WEST UNION - Dozens of officials Thursday gathered at a 50-acre farm in Doddridge County to commemorate the opening of a natural gas processing plant.
Numerous officials from the oil and gas industry and political officials, including Gov. Earl Ray Tomblin, gathered for a ribbon-cutting as MarkWest Energy Partners opened its natural gas processing facility.
Scott Lewis, an engineer for MarkWest, said the plant is the first of three to be built over the next year at the site. The first plant has already started operation. The second plant is under construction and will be completed next spring. Construction on the third plant will begin next year, officials said.
Photo by Jody Murphy
State Sen. Larry Edgell, D-Wetzel; Frank Semple; Gov. Earl Ray Tomblin and Paul Rady cut the ribbon commemorating the opening of a natural gas processing plant near West Union.
Each processing plant will process about 200 million cubic feet of gas a day, processing shale gas from area wells into propane, butane and ethane. Gas for the processing plant is produced from local, Antero-owned wells.
Officials said each plant will employ about a dozen people.
That does not include 100-200 contractors constructing the plants. MarkWest also has processing plants in Marshall and Wetzel counties.
MarkWest, a Denver-based company, has maintained assets in West Virginia and Kentucky since the 1980s.
Frank Semple, CEO of MarkWest, said the company's success would not be possible without support from the state and landowners, such as Dennis Powell, whose land is being used.
"Shale development would not be possible without landowners," he said. "We are proud to be part of the energy revolution."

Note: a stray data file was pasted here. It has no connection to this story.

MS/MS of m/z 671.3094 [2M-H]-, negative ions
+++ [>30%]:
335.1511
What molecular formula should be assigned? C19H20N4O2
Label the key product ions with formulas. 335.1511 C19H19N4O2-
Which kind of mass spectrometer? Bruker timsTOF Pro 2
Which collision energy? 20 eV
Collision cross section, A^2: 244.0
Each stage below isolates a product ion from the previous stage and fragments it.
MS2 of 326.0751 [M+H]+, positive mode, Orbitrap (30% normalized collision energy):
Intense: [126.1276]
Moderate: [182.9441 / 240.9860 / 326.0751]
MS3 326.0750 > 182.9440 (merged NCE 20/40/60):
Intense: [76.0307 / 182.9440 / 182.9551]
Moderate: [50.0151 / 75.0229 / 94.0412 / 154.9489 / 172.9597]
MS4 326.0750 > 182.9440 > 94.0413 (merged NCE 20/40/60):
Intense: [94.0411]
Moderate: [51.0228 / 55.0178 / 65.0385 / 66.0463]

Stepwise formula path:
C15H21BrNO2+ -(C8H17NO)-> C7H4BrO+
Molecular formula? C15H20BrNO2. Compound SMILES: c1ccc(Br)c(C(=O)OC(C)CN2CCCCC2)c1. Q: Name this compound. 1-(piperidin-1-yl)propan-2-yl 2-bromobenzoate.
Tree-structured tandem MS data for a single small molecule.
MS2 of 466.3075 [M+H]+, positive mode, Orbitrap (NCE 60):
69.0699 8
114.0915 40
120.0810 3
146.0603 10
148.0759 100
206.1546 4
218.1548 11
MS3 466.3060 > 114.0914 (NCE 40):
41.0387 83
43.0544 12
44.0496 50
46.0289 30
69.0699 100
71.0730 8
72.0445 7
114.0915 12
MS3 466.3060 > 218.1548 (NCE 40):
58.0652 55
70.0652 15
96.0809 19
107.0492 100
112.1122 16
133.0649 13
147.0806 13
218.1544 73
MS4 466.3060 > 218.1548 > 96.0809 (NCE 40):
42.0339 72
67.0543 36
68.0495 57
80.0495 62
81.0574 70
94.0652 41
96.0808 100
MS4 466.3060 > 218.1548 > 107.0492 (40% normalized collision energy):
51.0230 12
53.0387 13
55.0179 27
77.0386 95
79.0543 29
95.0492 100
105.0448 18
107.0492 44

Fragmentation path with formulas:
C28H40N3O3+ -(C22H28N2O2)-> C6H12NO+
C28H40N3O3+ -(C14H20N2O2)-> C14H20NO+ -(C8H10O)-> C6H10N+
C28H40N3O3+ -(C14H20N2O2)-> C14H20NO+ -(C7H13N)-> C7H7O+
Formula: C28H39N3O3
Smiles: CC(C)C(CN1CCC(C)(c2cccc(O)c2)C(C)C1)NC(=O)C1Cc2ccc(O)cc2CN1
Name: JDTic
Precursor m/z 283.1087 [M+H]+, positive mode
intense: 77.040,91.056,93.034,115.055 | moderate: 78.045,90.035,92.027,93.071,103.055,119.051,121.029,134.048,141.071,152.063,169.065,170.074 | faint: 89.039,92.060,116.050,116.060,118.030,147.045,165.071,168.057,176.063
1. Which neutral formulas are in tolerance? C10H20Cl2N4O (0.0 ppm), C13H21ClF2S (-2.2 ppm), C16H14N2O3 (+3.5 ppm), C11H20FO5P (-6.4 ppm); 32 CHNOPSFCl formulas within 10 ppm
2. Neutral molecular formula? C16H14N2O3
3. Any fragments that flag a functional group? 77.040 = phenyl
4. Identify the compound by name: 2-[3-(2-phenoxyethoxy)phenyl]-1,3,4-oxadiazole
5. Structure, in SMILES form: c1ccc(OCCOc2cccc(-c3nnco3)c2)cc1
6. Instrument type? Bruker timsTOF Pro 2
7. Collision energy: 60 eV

The revolution has been taking shape in West Virginia for more than five years.
Paul Rady, chairman of Antero Resources Appalachian Corp., said the company- also a Denver-based company- sold its assets in Oklahoma and Colorado to concentrate on the shale fields in West Virginia.
"Shale is the lion's share of what we do," Rady said, noting the company is the number one or two producer of shale gas in the state, depending on the day.
Antero officials recently announced the construction of a 50,000-square-foot building in Bridgeport for office space. The company also has an office in Ellenboro.
The company has spent $700 million in Harrison and Doddridge counties on shale development, Rady said. He said Antero has 12 rigs in the two counties and employs 3,500 people on Antero projects.
The company has paid out $45 million in royalties to mineral holders. They expect to pay out more than $155 million next year.
Rady also noted compressed natural gas service stations will soon be opening along I-79, near Bridgeport.
Semple said a processing plant, such as the Doddridge plant, can influence shale development for a 100 miles.
In addition to processing plants, Powell's land contains a shale well pad, cattle and hay. It's located a stone's throw from his neighbors and U.S. 50. Officials said there was no plan to show these things operating in harmony, but it was a good observation.
"You see it all here," Semple said.
Tomblin said the plant demonstrates what can happen when everyone works together. Because of the continued development of shale in the state, Tomblin said he remains encouraged a cracker plant will happen in West Virginia.
Several state and county representatives attended the event. Dwight Moore, Doddridge County circuit clerk, said the county has not yet seen the industry growth funnel money into its coffers.
"But it's coming," he said.